New Year, Now What?
As we close the month of December, we reach that time where New Year resolutions start surfacing everywhere. This is met with intense reactions, as people polarize with their biases about whether or not making such goals is worth it. By now, it is fairly common knowledge that most of us “mess up” or entirely abandon our resolutions before we even get used to writing down the new date.
Generally speaking, I do believe that we want to be healthy, happy beings. We want success and love and good things to propel us forward. We want to be good people, even if we sometimes don’t know what we’re doing. And, so, we make resolutions with positive intentions in mind, even though they are all too frequently unrealistic, unobtainable, grandiose, or vague.
This happens because our society has branded the New Year to symbolize a fresh beginning, a revitalization, a blank slate- as if everything has the potential to change at 12:01 am. Talk about pressure when nothing but the date is different.
It’s not that I don’t believe in the reflection process that comes with this time of year. I’m a therapist, so I obviously love reflection! I think it’s beautiful to look back on what we have achieved- and not yet achieved- where we have done well, and where we could have done better. This is a natural and healthy part of anyone’s journey; we should be willing to look inwards and interpret what’s actually happening inside.
We all need to have aspirations, goals, and movement to light the fires beneath us. Goals give us an incentive to keep pushing and trekking along. We need to constantly be “working” towards something, and each person’s definition of “working” will be intricately unique to his or her life circumstance.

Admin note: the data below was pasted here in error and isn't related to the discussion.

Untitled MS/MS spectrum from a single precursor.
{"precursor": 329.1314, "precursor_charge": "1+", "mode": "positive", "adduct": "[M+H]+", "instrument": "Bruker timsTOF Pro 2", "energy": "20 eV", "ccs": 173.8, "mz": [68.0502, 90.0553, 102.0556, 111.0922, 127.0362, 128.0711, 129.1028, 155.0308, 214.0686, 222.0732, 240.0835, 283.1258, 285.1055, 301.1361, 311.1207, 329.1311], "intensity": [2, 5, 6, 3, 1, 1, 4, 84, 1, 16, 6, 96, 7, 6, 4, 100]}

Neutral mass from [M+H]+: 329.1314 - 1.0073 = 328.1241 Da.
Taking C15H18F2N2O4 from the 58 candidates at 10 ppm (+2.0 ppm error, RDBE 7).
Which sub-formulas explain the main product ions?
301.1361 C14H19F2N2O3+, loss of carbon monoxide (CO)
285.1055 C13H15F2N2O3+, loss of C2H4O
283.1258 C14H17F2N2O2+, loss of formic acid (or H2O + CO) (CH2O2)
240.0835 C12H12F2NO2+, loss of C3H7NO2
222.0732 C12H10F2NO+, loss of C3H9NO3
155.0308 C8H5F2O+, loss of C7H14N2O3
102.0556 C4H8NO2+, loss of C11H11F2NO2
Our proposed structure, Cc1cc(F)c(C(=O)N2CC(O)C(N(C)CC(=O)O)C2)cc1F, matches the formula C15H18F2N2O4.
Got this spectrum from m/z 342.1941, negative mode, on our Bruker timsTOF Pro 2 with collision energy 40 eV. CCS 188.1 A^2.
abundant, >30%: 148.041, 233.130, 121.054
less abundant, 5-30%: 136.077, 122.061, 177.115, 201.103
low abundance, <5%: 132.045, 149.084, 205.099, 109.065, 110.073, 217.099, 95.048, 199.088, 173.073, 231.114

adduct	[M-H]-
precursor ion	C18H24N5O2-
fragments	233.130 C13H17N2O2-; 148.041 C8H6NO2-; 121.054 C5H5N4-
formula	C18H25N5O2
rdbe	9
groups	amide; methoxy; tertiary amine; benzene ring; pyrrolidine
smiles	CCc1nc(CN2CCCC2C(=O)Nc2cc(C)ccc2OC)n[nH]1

If you want to set a goal for yourself this new year (and it’s absolutely okay if you don’t want to!), I’ve always loved the Wheel of Life Assessment as a graphic, measuring tool to gauge our general sense of balance, wholeness, and fulfillment in the fundamental areas of daily living. It’s important to answer these simple questions quickly and honestly (without overthinking) and then spend some time reflecting on where you want to improve and how you plan to go about doing that. It’s also important to practice taking a nonjudgmental, curious stance, rather than a critical one, when examining the results (because shaming ourselves into doing something rarely contains lasting power).
As we are all parts to a whole, we only benefit by reflecting on the connections of all of our areas, as in our physical self influences our mental self, which, in turn, affects our spiritual, interpersonal, and financial selves. All of these parts matter, and having a solid mental health tends to require fulfillment and satisfaction in all of them.When one area is “weakened,” we tend to overcompensate in other areas, which lead to feelings of imbalance and general disarray.
It will not be perfect, because it doesn’t have to be, but low scores tend to indicate some kind of emotional bankruptcy, some kind of neglect or fear or general “stuckness.” This can be summed up to say that the area that stresses out the most is typically the most important to address.
So, whether we make a goal or don’t- make a plan or not- we owe ourselves the honor of reflecting where we have been, where we currently are, and where we want to be going in this new year.